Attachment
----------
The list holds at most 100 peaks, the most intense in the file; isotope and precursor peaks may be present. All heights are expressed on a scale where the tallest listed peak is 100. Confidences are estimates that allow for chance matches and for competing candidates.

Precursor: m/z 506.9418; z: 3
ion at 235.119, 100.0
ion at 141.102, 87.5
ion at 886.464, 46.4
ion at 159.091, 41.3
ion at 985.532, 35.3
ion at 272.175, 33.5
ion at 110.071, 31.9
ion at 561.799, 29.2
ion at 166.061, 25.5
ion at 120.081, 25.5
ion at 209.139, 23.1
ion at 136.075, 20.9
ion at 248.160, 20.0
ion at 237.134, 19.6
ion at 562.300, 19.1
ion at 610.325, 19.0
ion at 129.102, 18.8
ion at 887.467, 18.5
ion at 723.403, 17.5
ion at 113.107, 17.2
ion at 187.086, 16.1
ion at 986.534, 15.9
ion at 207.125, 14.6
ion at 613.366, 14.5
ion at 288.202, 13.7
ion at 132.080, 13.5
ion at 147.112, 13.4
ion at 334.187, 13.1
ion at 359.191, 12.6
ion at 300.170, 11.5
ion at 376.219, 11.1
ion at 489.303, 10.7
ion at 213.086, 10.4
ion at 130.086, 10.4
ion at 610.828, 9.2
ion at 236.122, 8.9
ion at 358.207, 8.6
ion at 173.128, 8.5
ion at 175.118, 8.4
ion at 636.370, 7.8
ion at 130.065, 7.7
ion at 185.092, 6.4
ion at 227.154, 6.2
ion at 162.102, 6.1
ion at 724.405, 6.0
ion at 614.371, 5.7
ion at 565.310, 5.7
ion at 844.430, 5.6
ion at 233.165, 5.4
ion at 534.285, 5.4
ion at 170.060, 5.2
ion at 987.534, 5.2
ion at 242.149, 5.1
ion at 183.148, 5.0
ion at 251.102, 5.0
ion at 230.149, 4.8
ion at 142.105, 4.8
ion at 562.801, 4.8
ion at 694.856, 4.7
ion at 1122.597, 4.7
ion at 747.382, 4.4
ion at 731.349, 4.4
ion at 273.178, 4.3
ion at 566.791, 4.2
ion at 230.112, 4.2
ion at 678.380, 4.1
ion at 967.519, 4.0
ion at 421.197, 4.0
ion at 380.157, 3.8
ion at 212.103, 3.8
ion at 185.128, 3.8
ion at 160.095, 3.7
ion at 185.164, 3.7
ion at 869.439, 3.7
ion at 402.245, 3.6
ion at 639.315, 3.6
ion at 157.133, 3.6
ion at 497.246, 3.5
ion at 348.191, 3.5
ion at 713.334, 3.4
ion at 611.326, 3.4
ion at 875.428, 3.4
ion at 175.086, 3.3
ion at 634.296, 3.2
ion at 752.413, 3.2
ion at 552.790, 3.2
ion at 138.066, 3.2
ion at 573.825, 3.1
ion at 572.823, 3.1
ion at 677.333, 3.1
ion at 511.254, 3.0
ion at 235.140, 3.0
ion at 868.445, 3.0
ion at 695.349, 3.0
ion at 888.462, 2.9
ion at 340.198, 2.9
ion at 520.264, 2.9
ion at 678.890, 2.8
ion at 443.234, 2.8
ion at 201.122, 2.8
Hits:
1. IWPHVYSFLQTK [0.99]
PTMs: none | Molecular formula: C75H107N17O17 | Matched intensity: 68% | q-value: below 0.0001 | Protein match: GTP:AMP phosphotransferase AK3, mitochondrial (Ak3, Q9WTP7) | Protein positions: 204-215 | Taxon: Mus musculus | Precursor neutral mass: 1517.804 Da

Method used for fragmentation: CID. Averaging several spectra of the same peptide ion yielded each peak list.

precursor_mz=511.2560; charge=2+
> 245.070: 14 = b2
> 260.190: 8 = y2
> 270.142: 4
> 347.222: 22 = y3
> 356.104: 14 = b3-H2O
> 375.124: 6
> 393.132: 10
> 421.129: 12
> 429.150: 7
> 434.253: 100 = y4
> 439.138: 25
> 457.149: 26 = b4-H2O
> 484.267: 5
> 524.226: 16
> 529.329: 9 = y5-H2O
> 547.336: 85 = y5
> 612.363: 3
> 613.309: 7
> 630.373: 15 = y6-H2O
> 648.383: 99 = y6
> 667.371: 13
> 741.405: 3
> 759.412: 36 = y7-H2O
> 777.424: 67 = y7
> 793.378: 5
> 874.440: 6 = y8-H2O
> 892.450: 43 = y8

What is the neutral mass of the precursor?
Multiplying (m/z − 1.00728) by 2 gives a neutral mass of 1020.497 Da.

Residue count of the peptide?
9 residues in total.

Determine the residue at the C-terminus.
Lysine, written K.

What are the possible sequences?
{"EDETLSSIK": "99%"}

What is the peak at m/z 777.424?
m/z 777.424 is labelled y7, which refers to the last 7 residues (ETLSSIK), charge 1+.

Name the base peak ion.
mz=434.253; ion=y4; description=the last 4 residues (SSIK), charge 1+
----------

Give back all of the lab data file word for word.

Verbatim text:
The list holds at most 100 peaks, the most intense in the file; isotope and precursor peaks may be present. All heights are expressed on a scale where the tallest listed peak is 100. Confidences are estimates that allow for chance matches and for competing candidates.

Precursor: m/z 506.9418; z: 3
ion at 235.119, 100.0
ion at 141.102, 87.5
ion at 886.464, 46.4
ion at 159.091, 41.3
ion at 985.532, 35.3
ion at 272.175, 33.5
ion at 110.071, 31.9
ion at 561.799, 29.2
ion at 166.061, 25.5
ion at 120.081, 25.5
ion at 209.139, 23.1
ion at 136.075, 20.9
ion at 248.160, 20.0
ion at 237.134, 19.6
ion at 562.300, 19.1
ion at 610.325, 19.0
ion at 129.102, 18.8
ion at 887.467, 18.5
ion at 723.403, 17.5
ion at 113.107, 17.2
ion at 187.086, 16.1
ion at 986.534, 15.9
ion at 207.125, 14.6
ion at 613.366, 14.5
ion at 288.202, 13.7
ion at 132.080, 13.5
ion at 147.112, 13.4
ion at 334.187, 13.1
ion at 359.191, 12.6
ion at 300.170, 11.5
ion at 376.219, 11.1
ion at 489.303, 10.7
ion at 213.086, 10.4
ion at 130.086, 10.4
ion at 610.828, 9.2
ion at 236.122, 8.9
ion at 358.207, 8.6
ion at 173.128, 8.5
ion at 175.118, 8.4
ion at 636.370, 7.8
ion at 130.065, 7.7
ion at 185.092, 6.4
ion at 227.154, 6.2
ion at 162.102, 6.1
ion at 724.405, 6.0
ion at 614.371, 5.7
ion at 565.310, 5.7
ion at 844.430, 5.6
ion at 233.165, 5.4
ion at 534.285, 5.4
ion at 170.060, 5.2
ion at 987.534, 5.2
ion at 242.149, 5.1
ion at 183.148, 5.0
ion at 251.102, 5.0
ion at 230.149, 4.8
ion at 142.105, 4.8
ion at 562.801, 4.8
ion at 694.856, 4.7
ion at 1122.597, 4.7
ion at 747.382, 4.4
ion at 731.349, 4.4
ion at 273.178, 4.3
ion at 566.791, 4.2
ion at 230.112, 4.2
ion at 678.380, 4.1
ion at 967.519, 4.0
ion at 421.197, 4.0
ion at 380.157, 3.8
ion at 212.103, 3.8
ion at 185.128, 3.8
ion at 160.095, 3.7
ion at 185.164, 3.7
ion at 869.439, 3.7
ion at 402.245, 3.6
ion at 639.315, 3.6
ion at 157.133, 3.6
ion at 497.246, 3.5
ion at 348.191, 3.5
ion at 713.334, 3.4
ion at 611.326, 3.4
ion at 875.428, 3.4
ion at 175.086, 3.3
ion at 634.296, 3.2
ion at 752.413, 3.2
ion at 552.790, 3.2
ion at 138.066, 3.2
ion at 573.825, 3.1
ion at 572.823, 3.1
ion at 677.333, 3.1
ion at 511.254, 3.0
ion at 235.140, 3.0
ion at 868.445, 3.0
ion at 695.349, 3.0
ion at 888.462, 2.9
ion at 340.198, 2.9
ion at 520.264, 2.9
ion at 678.890, 2.8
ion at 443.234, 2.8
ion at 201.122, 2.8
Hits:
1. IWPHVYSFLQTK [0.99]
PTMs: none | Molecular formula: C75H107N17O17 | Matched intensity: 68% | q-value: below 0.0001 | Protein match: GTP:AMP phosphotransferase AK3, mitochondrial (Ak3, Q9WTP7) | Protein positions: 204-215 | Taxon: Mus musculus | Precursor neutral mass: 1517.804 Da

Method used for fragmentation: CID. Averaging several spectra of the same peptide ion yielded each peak list.

precursor_mz=511.2560; charge=2+
> 245.070: 14 = b2
> 260.190: 8 = y2
> 270.142: 4
> 347.222: 22 = y3
> 356.104: 14 = b3-H2O
> 375.124: 6
> 393.132: 10
> 421.129: 12
> 429.150: 7
> 434.253: 100 = y4
> 439.138: 25
> 457.149: 26 = b4-H2O
> 484.267: 5
> 524.226: 16
> 529.329: 9 = y5-H2O
> 547.336: 85 = y5
> 612.363: 3
> 613.309: 7
> 630.373: 15 = y6-H2O
> 648.383: 99 = y6
> 667.371: 13
> 741.405: 3
> 759.412: 36 = y7-H2O
> 777.424: 67 = y7
> 793.378: 5
> 874.440: 6 = y8-H2O
> 892.450: 43 = y8

What is the neutral mass of the precursor?
Multiplying (m/z − 1.00728) by 2 gives a neutral mass of 1020.497 Da.

Residue count of the peptide?
9 residues in total.

Determine the residue at the C-terminus.
Lysine, written K.

What are the possible sequences?
{"EDETLSSIK": "99%"}

What is the peak at m/z 777.424?
m/z 777.424 is labelled y7, which refers to the last 7 residues (ETLSSIK), charge 1+.

Name the base peak ion.
mz=434.253; ion=y4; description=the last 4 residues (SSIK), charge 1+